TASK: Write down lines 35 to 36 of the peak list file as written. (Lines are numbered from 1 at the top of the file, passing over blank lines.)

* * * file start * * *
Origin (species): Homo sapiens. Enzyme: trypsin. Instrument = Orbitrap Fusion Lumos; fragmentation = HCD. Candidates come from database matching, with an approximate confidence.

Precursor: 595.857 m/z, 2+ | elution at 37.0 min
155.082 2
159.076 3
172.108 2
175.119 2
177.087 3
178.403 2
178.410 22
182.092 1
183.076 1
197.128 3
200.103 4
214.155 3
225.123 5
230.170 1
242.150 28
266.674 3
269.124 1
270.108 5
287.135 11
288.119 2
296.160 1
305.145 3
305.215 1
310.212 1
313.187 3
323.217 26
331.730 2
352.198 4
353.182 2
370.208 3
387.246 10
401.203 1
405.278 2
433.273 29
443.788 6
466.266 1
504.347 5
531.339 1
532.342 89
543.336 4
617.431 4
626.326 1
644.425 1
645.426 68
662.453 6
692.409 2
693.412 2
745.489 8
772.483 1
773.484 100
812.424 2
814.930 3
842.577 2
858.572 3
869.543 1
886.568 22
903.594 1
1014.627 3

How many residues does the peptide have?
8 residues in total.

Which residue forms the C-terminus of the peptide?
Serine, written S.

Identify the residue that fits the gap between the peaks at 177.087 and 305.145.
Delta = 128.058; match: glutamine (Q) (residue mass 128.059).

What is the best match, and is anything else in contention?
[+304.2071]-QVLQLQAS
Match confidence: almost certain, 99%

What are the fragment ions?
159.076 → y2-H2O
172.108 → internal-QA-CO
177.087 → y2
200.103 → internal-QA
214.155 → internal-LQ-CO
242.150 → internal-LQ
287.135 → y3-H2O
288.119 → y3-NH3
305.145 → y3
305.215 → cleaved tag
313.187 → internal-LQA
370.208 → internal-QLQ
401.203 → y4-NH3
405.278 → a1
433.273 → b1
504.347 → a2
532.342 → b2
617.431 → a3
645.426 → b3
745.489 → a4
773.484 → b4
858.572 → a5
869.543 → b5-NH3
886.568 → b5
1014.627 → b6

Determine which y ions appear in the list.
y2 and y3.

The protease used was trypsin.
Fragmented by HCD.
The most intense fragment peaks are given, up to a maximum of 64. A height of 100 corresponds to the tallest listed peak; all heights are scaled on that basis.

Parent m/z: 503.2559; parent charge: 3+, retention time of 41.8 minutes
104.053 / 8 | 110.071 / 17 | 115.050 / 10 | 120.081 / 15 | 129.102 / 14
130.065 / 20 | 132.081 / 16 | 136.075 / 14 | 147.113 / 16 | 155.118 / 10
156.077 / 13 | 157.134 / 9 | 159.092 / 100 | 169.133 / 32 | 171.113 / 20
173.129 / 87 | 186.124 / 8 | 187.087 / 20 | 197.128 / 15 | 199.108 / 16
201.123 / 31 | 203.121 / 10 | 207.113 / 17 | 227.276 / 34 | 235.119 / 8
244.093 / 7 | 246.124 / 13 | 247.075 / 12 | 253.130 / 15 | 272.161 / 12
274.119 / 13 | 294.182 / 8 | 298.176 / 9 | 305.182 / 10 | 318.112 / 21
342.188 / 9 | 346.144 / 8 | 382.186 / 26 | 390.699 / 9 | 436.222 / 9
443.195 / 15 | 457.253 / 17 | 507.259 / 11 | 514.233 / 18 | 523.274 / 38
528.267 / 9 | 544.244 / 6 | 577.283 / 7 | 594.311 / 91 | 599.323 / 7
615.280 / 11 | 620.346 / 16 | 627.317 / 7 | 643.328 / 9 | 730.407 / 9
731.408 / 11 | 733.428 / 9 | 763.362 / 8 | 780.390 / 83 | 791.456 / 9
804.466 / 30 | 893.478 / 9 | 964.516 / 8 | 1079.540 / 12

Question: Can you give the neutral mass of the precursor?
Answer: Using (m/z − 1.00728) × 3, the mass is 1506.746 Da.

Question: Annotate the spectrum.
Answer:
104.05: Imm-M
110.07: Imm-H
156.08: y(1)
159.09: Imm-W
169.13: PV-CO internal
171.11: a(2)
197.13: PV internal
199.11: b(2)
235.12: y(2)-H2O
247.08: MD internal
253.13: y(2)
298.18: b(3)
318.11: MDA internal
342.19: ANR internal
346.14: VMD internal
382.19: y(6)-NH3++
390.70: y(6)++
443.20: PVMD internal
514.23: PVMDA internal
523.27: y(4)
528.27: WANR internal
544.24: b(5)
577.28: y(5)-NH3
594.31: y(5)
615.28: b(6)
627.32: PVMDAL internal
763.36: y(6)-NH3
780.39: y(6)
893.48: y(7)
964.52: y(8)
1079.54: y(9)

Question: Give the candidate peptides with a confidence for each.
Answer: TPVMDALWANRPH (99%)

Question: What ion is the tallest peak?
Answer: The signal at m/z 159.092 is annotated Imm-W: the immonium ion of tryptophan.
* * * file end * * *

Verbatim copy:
405.278 2
433.273 29